Date of Award
Doctor of Ministry
Seventh-day Adventist Theological Seminary
Doctor of Ministry DMin
James J. North, Jr.
Roger L. Dudley
Problem. Meaningful church membership in the United States is diminished by current social trends including privatism, mobility, and theological pluralism. This loosening of the traditional "ties that bind," has created a belief-belonging gap in many Christian churches. While weekly attendance at services might increase, formal membership and institutional loyalty decreases.
Method and Results. This phenomena is examined from a Seventh-day Adventist perspective. Social research conducted in a Caucasian conference in the Southeast U.S. indicated that a sense of belonging is linked to the age of the member. While 90 percent of those above age sixty-five claimed a strong loyalty and attachment to the church, only 65 percent of those below the age of forty-five expressed a sense of belonging, The results are statistically significant within 4 percent.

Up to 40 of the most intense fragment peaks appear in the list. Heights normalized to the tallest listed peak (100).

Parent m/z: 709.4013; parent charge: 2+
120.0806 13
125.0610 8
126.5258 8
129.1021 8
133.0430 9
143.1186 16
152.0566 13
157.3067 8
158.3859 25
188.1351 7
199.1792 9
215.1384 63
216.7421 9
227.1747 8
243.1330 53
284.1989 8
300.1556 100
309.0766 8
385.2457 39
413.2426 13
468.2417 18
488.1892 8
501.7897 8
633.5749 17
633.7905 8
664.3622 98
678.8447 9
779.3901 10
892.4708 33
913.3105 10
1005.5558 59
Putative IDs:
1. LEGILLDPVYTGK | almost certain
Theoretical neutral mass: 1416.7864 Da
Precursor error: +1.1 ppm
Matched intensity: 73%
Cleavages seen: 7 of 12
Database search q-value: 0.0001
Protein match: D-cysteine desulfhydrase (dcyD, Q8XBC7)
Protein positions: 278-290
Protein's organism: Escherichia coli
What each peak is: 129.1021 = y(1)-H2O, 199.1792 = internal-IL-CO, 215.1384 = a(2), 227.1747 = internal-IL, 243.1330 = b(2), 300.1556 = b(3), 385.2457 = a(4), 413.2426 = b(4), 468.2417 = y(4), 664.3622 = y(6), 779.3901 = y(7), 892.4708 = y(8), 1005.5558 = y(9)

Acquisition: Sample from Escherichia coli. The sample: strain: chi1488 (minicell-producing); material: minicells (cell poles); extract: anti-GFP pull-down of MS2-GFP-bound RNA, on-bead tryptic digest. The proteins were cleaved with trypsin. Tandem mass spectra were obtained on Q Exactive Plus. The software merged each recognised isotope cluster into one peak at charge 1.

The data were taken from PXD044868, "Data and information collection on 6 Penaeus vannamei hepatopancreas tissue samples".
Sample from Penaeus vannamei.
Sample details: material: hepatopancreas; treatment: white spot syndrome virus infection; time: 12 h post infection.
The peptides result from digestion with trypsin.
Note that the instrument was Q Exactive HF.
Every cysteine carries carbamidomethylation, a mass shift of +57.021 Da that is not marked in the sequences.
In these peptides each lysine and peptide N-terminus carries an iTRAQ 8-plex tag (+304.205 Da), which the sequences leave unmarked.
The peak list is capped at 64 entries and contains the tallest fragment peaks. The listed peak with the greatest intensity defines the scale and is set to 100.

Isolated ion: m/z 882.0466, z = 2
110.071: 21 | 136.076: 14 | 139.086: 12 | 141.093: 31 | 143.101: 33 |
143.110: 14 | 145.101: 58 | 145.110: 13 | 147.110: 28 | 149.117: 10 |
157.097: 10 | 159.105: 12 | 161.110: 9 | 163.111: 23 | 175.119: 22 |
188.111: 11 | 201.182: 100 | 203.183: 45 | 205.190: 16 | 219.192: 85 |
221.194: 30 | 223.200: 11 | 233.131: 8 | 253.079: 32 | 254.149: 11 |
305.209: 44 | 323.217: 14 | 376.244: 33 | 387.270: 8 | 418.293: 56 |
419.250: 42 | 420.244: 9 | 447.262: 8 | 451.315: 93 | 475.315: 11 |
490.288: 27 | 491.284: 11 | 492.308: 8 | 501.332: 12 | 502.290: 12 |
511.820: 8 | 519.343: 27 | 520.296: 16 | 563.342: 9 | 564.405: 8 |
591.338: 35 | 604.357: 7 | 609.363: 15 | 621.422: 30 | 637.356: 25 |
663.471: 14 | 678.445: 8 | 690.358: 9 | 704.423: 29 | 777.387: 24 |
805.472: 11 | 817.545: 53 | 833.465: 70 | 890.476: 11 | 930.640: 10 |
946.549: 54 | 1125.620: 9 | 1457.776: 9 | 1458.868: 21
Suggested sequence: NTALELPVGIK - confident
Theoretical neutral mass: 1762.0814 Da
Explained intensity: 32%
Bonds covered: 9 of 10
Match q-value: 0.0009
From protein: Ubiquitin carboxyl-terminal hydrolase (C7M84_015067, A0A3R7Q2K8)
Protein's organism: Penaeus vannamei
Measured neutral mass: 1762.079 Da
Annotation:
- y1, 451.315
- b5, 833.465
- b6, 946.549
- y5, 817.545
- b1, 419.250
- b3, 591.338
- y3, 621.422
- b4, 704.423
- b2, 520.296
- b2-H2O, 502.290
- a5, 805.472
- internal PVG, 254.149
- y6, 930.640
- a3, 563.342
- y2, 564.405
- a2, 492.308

Conclusion. Meaningful church membership can be understood as a three-dimensional model of beliefs, behaviors, and a sense of belonging. The Adventist Church has recognized the importance of beliefs and behaviors, but it has not fully appreciated the significance of belonging. To promote this neglected component, practical illustrations of belonging enhancement programs are presented ranging from an annual day of membership rededication to a covenant concept of renewable membership.
Church membership, Pastoral theology--Seventh-day Adventists
Ruf, Warren Butler, "The Belonging Principle in Church Membership" (1996). Professional Dissertations DMin. 112.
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